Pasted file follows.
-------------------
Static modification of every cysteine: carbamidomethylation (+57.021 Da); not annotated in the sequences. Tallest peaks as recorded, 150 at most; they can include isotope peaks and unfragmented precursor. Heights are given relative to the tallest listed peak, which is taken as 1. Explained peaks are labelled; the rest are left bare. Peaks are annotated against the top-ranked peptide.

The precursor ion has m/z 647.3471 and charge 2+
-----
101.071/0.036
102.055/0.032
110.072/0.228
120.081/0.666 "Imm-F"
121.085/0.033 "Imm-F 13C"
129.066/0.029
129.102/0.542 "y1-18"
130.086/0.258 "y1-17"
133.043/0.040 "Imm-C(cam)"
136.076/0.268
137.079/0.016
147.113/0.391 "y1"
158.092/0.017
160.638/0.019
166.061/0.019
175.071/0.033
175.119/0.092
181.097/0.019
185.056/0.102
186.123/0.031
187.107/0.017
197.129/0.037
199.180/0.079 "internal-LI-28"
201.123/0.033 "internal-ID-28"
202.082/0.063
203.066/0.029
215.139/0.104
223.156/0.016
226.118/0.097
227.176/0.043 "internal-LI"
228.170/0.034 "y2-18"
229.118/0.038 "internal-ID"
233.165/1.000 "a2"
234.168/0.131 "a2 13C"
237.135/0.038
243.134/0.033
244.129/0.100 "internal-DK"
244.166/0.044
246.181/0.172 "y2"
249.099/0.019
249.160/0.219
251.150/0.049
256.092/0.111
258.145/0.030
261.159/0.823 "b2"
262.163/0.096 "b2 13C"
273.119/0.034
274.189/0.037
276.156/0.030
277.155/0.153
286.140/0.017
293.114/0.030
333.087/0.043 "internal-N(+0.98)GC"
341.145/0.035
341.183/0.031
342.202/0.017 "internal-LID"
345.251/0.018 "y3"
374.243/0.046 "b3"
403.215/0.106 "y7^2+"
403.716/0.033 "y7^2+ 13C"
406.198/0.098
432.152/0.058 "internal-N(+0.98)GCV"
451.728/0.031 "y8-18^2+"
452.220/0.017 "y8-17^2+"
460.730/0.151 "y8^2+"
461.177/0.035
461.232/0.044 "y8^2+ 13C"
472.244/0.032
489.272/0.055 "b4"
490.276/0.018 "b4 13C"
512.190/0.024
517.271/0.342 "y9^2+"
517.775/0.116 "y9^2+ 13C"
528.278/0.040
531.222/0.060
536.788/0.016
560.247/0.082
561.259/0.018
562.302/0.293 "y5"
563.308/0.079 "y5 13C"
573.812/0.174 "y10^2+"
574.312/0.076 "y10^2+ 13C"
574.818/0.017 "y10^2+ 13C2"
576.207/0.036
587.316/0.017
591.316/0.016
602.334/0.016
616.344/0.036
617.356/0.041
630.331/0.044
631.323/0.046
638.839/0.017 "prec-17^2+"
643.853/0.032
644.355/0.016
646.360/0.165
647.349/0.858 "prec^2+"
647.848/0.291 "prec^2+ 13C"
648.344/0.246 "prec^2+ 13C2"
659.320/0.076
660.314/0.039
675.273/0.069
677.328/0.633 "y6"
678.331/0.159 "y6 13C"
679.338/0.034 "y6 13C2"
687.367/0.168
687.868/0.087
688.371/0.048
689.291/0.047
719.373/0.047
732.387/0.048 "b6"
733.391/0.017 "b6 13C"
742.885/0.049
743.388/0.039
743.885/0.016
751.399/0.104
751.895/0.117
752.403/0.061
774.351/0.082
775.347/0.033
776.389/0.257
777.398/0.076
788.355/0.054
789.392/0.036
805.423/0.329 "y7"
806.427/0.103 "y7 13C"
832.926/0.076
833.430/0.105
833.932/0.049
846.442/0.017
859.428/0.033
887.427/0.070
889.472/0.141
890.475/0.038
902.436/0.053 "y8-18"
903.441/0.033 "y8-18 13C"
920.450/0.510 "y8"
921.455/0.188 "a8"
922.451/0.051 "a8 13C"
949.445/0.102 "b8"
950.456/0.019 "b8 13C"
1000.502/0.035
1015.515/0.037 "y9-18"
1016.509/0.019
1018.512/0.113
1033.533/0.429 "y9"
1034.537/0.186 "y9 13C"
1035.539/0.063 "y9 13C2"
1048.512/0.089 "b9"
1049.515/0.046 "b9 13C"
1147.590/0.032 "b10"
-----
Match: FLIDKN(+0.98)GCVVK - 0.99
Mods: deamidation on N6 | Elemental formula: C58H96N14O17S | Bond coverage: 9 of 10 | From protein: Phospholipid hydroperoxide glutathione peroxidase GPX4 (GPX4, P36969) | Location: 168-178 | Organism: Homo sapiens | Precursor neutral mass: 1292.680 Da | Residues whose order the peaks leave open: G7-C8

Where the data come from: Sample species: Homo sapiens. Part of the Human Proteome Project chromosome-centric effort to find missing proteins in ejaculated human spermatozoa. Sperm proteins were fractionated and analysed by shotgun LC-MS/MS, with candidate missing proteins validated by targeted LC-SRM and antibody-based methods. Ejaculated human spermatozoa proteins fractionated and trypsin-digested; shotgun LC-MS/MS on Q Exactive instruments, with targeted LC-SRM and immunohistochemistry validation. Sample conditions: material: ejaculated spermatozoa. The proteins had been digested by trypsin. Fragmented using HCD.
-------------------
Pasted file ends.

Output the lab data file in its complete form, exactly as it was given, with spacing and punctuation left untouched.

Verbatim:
Static modification of every cysteine: carbamidomethylation (+57.021 Da); not annotated in the sequences. Tallest peaks as recorded, 150 at most; they can include isotope peaks and unfragmented precursor. Heights are given relative to the tallest listed peak, which is taken as 1. Explained peaks are labelled; the rest are left bare. Peaks are annotated against the top-ranked peptide.

The precursor ion has m/z 647.3471 and charge 2+
-----
101.071/0.036
102.055/0.032
110.072/0.228
120.081/0.666 "Imm-F"
121.085/0.033 "Imm-F 13C"
129.066/0.029
129.102/0.542 "y1-18"
130.086/0.258 "y1-17"
133.043/0.040 "Imm-C(cam)"
136.076/0.268
137.079/0.016
147.113/0.391 "y1"
158.092/0.017
160.638/0.019
166.061/0.019
175.071/0.033
175.119/0.092
181.097/0.019
185.056/0.102
186.123/0.031
187.107/0.017
197.129/0.037
199.180/0.079 "internal-LI-28"
201.123/0.033 "internal-ID-28"
202.082/0.063
203.066/0.029
215.139/0.104
223.156/0.016
226.118/0.097
227.176/0.043 "internal-LI"
228.170/0.034 "y2-18"
229.118/0.038 "internal-ID"
233.165/1.000 "a2"
234.168/0.131 "a2 13C"
237.135/0.038
243.134/0.033
244.129/0.100 "internal-DK"
244.166/0.044
246.181/0.172 "y2"
249.099/0.019
249.160/0.219
251.150/0.049
256.092/0.111
258.145/0.030
261.159/0.823 "b2"
262.163/0.096 "b2 13C"
273.119/0.034
274.189/0.037
276.156/0.030
277.155/0.153
286.140/0.017
293.114/0.030
333.087/0.043 "internal-N(+0.98)GC"
341.145/0.035
341.183/0.031
342.202/0.017 "internal-LID"
345.251/0.018 "y3"
374.243/0.046 "b3"
403.215/0.106 "y7^2+"
403.716/0.033 "y7^2+ 13C"
406.198/0.098
432.152/0.058 "internal-N(+0.98)GCV"
451.728/0.031 "y8-18^2+"
452.220/0.017 "y8-17^2+"
460.730/0.151 "y8^2+"
461.177/0.035
461.232/0.044 "y8^2+ 13C"
472.244/0.032
489.272/0.055 "b4"
490.276/0.018 "b4 13C"
512.190/0.024
517.271/0.342 "y9^2+"
517.775/0.116 "y9^2+ 13C"
528.278/0.040
531.222/0.060
536.788/0.016
560.247/0.082
561.259/0.018
562.302/0.293 "y5"
563.308/0.079 "y5 13C"
573.812/0.174 "y10^2+"
574.312/0.076 "y10^2+ 13C"
574.818/0.017 "y10^2+ 13C2"
576.207/0.036
587.316/0.017
591.316/0.016
602.334/0.016
616.344/0.036
617.356/0.041
630.331/0.044
631.323/0.046
638.839/0.017 "prec-17^2+"
643.853/0.032
644.355/0.016
646.360/0.165
647.349/0.858 "prec^2+"
647.848/0.291 "prec^2+ 13C"
648.344/0.246 "prec^2+ 13C2"
659.320/0.076
660.314/0.039
675.273/0.069
677.328/0.633 "y6"
678.331/0.159 "y6 13C"
679.338/0.034 "y6 13C2"
687.367/0.168
687.868/0.087
688.371/0.048
689.291/0.047
719.373/0.047
732.387/0.048 "b6"
733.391/0.017 "b6 13C"
742.885/0.049
743.388/0.039
743.885/0.016
751.399/0.104
751.895/0.117
752.403/0.061
774.351/0.082
775.347/0.033
776.389/0.257
777.398/0.076
788.355/0.054
789.392/0.036
805.423/0.329 "y7"
806.427/0.103 "y7 13C"
832.926/0.076
833.430/0.105
833.932/0.049
846.442/0.017
859.428/0.033
887.427/0.070
889.472/0.141
890.475/0.038
902.436/0.053 "y8-18"
903.441/0.033 "y8-18 13C"
920.450/0.510 "y8"
921.455/0.188 "a8"
922.451/0.051 "a8 13C"
949.445/0.102 "b8"
950.456/0.019 "b8 13C"
1000.502/0.035
1015.515/0.037 "y9-18"
1016.509/0.019
1018.512/0.113
1033.533/0.429 "y9"
1034.537/0.186 "y9 13C"
1035.539/0.063 "y9 13C2"
1048.512/0.089 "b9"
1049.515/0.046 "b9 13C"
1147.590/0.032 "b10"
-----
Match: FLIDKN(+0.98)GCVVK - 0.99
Mods: deamidation on N6 | Elemental formula: C58H96N14O17S | Bond coverage: 9 of 10 | From protein: Phospholipid hydroperoxide glutathione peroxidase GPX4 (GPX4, P36969) | Location: 168-178 | Organism: Homo sapiens | Precursor neutral mass: 1292.680 Da | Residues whose order the peaks leave open: G7-C8

Where the data come from: Sample species: Homo sapiens. Part of the Human Proteome Project chromosome-centric effort to find missing proteins in ejaculated human spermatozoa. Sperm proteins were fractionated and analysed by shotgun LC-MS/MS, with candidate missing proteins validated by targeted LC-SRM and antibody-based methods. Ejaculated human spermatozoa proteins fractionated and trypsin-digested; shotgun LC-MS/MS on Q Exactive instruments, with targeted LC-SRM and immunohistochemistry validation. Sample conditions: material: ejaculated spermatozoa. The proteins had been digested by trypsin. Fragmented using HCD.